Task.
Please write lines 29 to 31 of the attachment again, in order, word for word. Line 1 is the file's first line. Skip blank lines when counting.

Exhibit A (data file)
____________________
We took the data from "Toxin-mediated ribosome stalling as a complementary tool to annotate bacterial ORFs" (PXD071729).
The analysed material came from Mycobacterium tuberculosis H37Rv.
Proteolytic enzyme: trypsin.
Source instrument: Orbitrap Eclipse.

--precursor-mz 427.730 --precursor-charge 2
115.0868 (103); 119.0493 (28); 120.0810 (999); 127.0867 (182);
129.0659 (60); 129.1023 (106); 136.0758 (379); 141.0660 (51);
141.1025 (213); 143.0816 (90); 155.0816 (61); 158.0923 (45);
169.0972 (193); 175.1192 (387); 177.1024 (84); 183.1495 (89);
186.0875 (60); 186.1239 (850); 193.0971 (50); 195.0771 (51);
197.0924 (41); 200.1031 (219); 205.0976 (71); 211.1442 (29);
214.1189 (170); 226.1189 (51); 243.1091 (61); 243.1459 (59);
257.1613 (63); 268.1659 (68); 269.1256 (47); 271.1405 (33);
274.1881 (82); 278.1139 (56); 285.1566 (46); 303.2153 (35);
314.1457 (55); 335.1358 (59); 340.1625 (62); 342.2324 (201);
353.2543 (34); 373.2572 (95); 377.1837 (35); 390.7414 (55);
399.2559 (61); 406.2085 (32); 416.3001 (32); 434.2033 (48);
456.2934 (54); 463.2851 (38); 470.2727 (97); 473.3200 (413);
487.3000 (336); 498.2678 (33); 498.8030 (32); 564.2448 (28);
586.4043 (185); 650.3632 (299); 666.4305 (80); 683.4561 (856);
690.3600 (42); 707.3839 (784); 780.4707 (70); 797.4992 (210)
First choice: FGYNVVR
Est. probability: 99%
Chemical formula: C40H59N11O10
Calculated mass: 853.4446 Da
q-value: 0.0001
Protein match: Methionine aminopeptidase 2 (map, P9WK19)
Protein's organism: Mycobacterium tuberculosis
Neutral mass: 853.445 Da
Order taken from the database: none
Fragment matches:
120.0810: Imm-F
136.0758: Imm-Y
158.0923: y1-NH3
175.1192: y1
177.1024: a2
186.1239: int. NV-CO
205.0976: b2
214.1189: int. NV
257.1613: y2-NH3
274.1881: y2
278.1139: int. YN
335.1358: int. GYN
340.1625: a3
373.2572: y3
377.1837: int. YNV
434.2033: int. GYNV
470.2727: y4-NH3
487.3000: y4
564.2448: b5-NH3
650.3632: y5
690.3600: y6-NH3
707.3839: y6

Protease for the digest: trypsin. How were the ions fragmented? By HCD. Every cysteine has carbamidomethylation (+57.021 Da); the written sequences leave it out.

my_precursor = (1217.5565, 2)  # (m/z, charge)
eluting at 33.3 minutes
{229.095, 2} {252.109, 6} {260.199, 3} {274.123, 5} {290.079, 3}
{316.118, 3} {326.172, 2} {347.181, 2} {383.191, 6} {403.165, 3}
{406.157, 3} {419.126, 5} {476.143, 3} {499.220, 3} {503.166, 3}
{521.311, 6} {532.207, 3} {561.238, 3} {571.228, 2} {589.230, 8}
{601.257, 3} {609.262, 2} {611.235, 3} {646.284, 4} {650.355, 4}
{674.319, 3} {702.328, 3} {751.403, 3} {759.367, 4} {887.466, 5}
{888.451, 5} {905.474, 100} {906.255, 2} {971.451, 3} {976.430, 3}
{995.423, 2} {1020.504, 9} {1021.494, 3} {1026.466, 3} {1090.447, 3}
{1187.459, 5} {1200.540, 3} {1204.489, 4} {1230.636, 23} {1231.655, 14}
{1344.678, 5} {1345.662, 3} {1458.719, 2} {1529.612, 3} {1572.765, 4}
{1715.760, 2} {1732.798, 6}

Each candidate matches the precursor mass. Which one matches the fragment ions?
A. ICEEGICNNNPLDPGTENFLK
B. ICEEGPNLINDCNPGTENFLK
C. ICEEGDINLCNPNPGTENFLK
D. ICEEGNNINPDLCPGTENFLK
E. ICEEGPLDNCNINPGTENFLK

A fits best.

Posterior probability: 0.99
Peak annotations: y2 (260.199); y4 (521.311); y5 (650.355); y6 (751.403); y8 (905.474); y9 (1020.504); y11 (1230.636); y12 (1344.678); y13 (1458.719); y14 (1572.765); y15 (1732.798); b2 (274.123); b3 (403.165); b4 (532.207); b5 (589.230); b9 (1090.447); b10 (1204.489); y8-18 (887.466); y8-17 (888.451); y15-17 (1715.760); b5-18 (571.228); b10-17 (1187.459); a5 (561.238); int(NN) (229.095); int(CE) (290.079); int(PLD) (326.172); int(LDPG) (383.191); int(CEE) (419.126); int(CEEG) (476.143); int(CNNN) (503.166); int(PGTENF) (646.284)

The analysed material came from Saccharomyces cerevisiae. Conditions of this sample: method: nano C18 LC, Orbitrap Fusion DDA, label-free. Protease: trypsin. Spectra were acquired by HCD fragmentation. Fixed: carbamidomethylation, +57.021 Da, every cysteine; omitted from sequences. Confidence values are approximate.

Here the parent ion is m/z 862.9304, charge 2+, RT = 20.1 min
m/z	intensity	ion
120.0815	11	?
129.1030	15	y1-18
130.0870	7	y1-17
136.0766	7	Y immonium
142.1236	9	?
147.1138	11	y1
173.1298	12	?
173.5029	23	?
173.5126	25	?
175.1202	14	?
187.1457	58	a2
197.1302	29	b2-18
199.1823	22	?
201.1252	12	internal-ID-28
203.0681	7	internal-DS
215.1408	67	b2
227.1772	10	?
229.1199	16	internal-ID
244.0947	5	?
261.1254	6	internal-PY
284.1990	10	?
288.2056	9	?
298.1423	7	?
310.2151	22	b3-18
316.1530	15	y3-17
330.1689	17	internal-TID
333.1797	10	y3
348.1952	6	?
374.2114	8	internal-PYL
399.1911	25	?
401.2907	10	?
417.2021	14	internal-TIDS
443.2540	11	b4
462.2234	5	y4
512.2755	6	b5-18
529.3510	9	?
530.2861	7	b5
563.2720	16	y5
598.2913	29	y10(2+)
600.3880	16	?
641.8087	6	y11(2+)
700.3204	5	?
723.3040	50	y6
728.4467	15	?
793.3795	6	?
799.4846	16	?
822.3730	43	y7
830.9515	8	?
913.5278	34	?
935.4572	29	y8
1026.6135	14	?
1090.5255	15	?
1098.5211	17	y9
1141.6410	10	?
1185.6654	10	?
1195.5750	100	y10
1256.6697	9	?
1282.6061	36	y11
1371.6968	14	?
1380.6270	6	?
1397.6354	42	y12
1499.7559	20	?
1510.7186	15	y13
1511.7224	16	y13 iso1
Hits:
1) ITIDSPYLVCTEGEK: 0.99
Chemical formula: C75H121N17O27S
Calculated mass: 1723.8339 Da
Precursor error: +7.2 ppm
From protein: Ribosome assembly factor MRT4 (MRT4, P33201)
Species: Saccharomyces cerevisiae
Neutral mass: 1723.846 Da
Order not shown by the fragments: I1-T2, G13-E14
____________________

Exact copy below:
Neutral mass: 853.445 Da
Order taken from the database: none
Fragment matches: